An altered 1984, complete with a new model T-1000 (Asian star Byung-hun Lee, obviously included to widen the series’ international appeal), isn’t, however, where Terminator Genisys remains for long. Another time jump, aided by a home-made time travel machine (cheap and plentiful in the Terminator universe, regardless of entry number or timeline), ends with Kyle and Sarah in the near future, 2017, and SkyNet’s newest iteration, a soon-to-be, all-in-everything killer app (literally), Genisys (like the Sega console, except different). Once SkyNet evolves into a self-aware, self-conscious A.I., Judgment Day is only a nuclear missile silo and an easily obtainable launch code away. SkyNet once again sends another protector of its own to 2017, not to kill Kyle and/or Sarah, but to ensure it evolves into a self-aware A.I., a slightly different mission with the same, inevitable, increasingly enervating results (chases, crashes, more chases, more crashes, ad nauseum, and ad infinitum).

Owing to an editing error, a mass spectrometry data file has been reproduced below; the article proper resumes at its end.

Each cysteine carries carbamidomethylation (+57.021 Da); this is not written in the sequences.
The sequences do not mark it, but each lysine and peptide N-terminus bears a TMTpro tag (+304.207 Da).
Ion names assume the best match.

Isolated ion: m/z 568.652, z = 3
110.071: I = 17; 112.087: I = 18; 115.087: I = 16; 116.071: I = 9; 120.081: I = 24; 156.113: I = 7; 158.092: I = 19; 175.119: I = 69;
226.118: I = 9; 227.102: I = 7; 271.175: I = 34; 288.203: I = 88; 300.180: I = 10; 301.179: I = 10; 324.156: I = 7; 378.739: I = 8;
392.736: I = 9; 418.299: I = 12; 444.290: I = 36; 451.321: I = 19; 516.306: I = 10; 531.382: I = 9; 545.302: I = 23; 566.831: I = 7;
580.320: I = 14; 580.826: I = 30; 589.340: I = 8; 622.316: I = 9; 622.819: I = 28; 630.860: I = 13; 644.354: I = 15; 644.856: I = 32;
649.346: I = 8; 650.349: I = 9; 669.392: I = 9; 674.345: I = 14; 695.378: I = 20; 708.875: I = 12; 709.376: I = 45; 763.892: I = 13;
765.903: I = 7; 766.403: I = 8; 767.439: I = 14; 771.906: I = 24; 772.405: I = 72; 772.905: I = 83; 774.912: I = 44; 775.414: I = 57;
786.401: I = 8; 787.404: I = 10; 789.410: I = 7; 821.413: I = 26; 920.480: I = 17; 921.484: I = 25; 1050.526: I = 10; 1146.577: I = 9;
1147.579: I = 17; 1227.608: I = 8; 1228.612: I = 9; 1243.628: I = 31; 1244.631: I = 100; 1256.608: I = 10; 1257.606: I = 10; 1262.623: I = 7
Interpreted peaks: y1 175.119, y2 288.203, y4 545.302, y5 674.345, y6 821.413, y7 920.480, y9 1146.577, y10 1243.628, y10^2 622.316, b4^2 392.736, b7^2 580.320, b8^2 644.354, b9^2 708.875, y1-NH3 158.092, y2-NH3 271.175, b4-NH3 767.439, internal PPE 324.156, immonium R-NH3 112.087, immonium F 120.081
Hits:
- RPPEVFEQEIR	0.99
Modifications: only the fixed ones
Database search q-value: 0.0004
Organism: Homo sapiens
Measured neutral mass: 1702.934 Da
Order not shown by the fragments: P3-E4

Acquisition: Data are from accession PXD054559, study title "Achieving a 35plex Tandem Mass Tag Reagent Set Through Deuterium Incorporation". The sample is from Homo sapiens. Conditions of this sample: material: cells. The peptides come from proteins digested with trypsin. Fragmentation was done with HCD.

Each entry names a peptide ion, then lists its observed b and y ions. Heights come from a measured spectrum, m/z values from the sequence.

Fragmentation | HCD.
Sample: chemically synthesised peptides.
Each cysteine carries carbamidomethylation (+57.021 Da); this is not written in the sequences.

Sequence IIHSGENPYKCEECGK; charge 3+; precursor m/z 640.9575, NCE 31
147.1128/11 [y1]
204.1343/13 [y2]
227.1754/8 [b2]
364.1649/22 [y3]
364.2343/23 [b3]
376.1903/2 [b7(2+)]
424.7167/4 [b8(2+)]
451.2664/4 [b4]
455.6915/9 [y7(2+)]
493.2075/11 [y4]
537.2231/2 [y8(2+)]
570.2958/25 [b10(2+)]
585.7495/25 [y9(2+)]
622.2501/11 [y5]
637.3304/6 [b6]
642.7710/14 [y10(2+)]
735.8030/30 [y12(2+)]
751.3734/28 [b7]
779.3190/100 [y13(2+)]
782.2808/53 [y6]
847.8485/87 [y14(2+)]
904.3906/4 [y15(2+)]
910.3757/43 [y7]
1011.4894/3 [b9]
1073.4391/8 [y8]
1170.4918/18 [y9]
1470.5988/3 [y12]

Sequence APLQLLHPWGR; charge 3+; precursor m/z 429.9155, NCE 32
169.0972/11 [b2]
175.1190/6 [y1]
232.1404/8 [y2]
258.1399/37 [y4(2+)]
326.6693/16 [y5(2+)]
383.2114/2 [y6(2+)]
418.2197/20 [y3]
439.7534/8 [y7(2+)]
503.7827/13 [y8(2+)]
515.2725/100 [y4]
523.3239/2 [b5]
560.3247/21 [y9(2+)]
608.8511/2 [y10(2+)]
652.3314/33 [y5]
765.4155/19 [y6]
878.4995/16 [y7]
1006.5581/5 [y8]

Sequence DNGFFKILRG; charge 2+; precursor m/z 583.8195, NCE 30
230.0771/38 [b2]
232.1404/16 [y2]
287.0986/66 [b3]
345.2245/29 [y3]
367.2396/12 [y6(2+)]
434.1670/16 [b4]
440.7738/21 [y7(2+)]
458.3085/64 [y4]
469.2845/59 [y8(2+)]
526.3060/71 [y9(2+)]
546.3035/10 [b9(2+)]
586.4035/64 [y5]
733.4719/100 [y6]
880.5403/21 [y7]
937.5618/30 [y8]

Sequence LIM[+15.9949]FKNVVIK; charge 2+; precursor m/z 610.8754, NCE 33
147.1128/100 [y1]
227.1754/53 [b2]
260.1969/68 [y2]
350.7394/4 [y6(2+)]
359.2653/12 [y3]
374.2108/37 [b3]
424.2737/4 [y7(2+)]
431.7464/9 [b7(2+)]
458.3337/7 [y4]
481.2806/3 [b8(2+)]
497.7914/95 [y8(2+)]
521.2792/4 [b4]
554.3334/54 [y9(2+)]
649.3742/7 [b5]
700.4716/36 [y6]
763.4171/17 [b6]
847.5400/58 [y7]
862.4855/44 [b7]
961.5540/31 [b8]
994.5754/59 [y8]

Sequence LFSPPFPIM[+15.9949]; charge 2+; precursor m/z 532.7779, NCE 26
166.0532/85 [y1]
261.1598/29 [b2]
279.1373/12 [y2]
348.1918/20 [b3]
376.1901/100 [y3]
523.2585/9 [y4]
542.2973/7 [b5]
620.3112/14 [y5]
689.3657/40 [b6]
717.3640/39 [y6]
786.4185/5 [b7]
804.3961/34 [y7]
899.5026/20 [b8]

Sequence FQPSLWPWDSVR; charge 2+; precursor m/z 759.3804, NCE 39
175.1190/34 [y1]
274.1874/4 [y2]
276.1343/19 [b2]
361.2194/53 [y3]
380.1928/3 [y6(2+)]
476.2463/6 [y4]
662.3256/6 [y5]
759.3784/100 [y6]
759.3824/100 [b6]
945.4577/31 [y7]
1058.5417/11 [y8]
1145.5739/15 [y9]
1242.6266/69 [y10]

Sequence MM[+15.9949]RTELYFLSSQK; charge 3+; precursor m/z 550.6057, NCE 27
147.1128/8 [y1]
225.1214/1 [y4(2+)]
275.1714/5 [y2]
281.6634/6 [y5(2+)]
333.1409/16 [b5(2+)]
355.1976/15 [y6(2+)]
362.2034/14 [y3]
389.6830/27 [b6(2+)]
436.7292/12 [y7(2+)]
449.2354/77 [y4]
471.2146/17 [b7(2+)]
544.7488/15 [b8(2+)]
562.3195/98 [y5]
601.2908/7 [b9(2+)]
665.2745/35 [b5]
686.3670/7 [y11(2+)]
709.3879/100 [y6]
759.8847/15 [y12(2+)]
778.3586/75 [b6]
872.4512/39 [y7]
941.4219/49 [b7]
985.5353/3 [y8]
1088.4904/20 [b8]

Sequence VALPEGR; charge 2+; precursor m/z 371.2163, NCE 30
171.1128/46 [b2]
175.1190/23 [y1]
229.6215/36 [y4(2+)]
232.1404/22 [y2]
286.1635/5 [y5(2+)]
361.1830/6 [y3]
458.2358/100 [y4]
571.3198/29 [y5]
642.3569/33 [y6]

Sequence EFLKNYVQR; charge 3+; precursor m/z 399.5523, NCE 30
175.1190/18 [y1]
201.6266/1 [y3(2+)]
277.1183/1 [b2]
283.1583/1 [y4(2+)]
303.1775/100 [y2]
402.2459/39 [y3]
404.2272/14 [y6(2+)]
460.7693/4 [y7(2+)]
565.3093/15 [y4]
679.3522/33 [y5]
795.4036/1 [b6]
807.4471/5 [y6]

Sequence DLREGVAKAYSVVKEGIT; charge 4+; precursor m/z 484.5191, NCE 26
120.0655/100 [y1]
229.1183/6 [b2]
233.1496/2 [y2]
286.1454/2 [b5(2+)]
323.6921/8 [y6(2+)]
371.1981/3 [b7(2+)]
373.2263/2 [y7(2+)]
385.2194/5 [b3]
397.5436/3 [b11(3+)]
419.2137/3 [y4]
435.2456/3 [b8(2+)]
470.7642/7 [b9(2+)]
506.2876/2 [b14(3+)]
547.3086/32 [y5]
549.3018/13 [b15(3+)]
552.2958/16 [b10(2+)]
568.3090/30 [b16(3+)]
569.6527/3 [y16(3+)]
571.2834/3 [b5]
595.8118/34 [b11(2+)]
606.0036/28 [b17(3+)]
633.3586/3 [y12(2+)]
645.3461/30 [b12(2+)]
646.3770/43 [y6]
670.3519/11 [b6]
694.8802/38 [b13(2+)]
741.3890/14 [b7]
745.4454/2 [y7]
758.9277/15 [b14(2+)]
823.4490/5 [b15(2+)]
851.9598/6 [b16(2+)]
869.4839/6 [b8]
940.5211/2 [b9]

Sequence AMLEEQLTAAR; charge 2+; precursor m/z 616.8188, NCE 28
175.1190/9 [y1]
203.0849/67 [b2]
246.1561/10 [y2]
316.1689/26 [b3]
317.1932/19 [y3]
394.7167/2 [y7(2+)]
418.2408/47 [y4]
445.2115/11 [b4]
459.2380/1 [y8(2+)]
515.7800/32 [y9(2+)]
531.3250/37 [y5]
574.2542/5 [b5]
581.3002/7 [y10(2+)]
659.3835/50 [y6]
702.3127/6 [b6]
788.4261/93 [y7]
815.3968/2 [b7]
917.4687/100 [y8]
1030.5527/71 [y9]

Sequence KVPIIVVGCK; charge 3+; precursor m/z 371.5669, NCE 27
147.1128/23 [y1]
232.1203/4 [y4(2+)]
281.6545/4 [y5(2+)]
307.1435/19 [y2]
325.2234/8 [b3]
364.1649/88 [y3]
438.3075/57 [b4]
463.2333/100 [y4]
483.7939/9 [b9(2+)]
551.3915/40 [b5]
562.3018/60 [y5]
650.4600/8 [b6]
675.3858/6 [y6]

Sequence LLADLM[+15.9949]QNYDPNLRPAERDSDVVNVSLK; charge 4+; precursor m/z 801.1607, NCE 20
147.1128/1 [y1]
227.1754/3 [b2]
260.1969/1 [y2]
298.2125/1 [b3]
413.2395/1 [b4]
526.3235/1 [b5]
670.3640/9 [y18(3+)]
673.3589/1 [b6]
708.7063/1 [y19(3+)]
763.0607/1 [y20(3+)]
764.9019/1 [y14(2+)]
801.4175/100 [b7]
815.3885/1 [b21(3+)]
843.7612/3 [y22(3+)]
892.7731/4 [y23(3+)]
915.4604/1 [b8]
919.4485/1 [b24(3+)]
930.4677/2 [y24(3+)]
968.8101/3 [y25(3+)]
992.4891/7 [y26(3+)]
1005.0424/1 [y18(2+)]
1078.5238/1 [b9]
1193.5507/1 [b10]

Terminator Genisys attempts to go where the Star Trek reboot went six years ago, a complete reboot or universe reset that leaves the original timeline(s) unaltered for fans of either series while opening up narrative possibilities for filmmakers and non-fans alike. Unfortunately, there’s a difference, often a chasm-wide difference, between attempting and achieving, between trying and accomplishing. The reliance on multiple timelines, multiple time jumps, and something Sarah’s exposition-mode Terminator calls a “Nexus Point,” essentially a key or fundamental historical event that occurs in or through multiple timelines, like SkyNet’s seemingly unstoppable plan to start Judgment Day (admittedly more a function of finance, not narrative). It’s also meant to explain Kyle’s dreams of an alternate future and/or alternate past (or something). Ultimately, it doesn’t really matter whether moviegoers understand Terminator Genisys’ convoluted approach to time travel, just that they buy into it at a superficial level, a prerequisite for buying into the Kyle-Sarah and Sarah-Pops(!) relationships amid the aforementioned vehicular-centered chases, narrow, death- and physics-defying escapes, shallow moments of emotional catharsis, and narrative closure (albeit undermined by the obligatory mid-credits, sequel-setting scene). Add — or rather subtract — bland, occasionally cringe-inducing dialogue (e.g., any Arnold-centered humor), and a modestly talented cast that compares unfavorably to The Terminator’s central duo, and the result, as expected (if not exactly wanted) feels not just derivative, but unnecessary too (because it is).